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Movie Review: ‘The Raven’ Doesn't Do Justice to Poe

Will Athens, Ga., audiences find “The Raven” just a diversion and nothing more?

A serial murderer is on the loose and is drawing his inspiration from none other than gothic horror writer Edgar Allen Poe in “The Raven.”

John Cusack stars as the famous American writer. He joins forces with police in an effort to get inside the killer’s mind and keep his own love from becoming a target for murder.

In Athens, it's playing at , 196 Alps Road, and , 1575 Lexington Road.

Los Angeles Times film critic Betsy Sharkey describes “The Raven” as “More pulp fiction than macabre masterpiece” but gives the screenwriters credit for “a nifty idea.”

“When one scene features Poe holding a reading for some of the city's bookish bunch, it is a reminder of just how powerful his prose could be,” Sharkey wrote. " ‘The Raven,’ in contrast, has some momentary flourishes and a few harrowing moments, but nothing to tie things together with all the fear and loathing that made the author such an original.”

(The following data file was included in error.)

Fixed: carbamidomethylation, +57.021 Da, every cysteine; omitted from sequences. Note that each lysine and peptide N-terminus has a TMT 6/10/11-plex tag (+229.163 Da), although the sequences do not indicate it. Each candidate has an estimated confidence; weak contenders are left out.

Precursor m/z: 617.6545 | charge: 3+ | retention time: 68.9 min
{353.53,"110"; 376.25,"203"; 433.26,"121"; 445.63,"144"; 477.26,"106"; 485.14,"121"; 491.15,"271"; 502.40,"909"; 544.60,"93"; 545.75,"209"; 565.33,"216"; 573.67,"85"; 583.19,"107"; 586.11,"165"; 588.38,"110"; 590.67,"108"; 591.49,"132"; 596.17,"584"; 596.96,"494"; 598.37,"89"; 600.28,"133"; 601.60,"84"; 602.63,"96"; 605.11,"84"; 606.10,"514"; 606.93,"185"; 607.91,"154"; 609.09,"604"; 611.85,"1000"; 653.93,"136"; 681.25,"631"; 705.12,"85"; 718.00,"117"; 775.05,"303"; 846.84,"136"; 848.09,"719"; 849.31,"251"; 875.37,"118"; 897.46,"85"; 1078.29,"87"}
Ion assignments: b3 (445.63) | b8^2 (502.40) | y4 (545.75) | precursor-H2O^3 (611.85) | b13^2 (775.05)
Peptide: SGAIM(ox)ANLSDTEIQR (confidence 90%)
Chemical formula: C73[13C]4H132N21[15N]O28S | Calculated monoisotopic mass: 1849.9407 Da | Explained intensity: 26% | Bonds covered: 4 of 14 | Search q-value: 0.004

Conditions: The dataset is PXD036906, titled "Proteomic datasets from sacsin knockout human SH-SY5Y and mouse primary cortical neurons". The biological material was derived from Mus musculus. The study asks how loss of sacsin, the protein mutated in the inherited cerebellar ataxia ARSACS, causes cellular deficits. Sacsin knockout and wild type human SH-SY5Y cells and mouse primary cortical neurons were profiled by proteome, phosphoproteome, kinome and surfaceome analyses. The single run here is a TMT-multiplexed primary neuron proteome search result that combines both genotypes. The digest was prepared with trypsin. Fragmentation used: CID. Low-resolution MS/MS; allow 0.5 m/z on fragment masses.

John DeFore of The Columbus Dispatch agreed the idea behind the movie was good, but said the film itself is too contemporary.

“Its unconvincing dialogue makes little attempt to capture the idiom of Poe. Like the recent Sherlock Holmes films, 'The Raven' seems content to steal the name of a famous figure and leave authenticity to the set and costume designers,” DeFore wrote.

Here’s what other critics had to say about “The Raven”:

What would Edgar Allan Poe be doing if he were alive today? Clawing at the inside of his coffin, desperate to get at the people who used and abused his diabolical tales as the basis for this pile of cinematic bird poo. – The Associated Press
Showcasing John Cusack as Edgar Allan Poe on the trail of a copycat serial killer, the strangely dull new film "The Raven" squanders a promising scenario while half-burying Cusack's mercurial skills as a leading man with the wiles of a character actor. – Michael Phillips, The Chicago Tribune
Ben Livingston and Hannah Shakespeare’s original screenplay is reasonably clever, and director James McTeigue (V for Vendetta) keeps the action moving at a brisk pace. But the dark-hued film is so grisly and unpleasant that when the mystery is finally solved, the only satisfaction derives from knowing that it’s over. – Leonard Maltin, Indiewire

“The Raven” is rated R.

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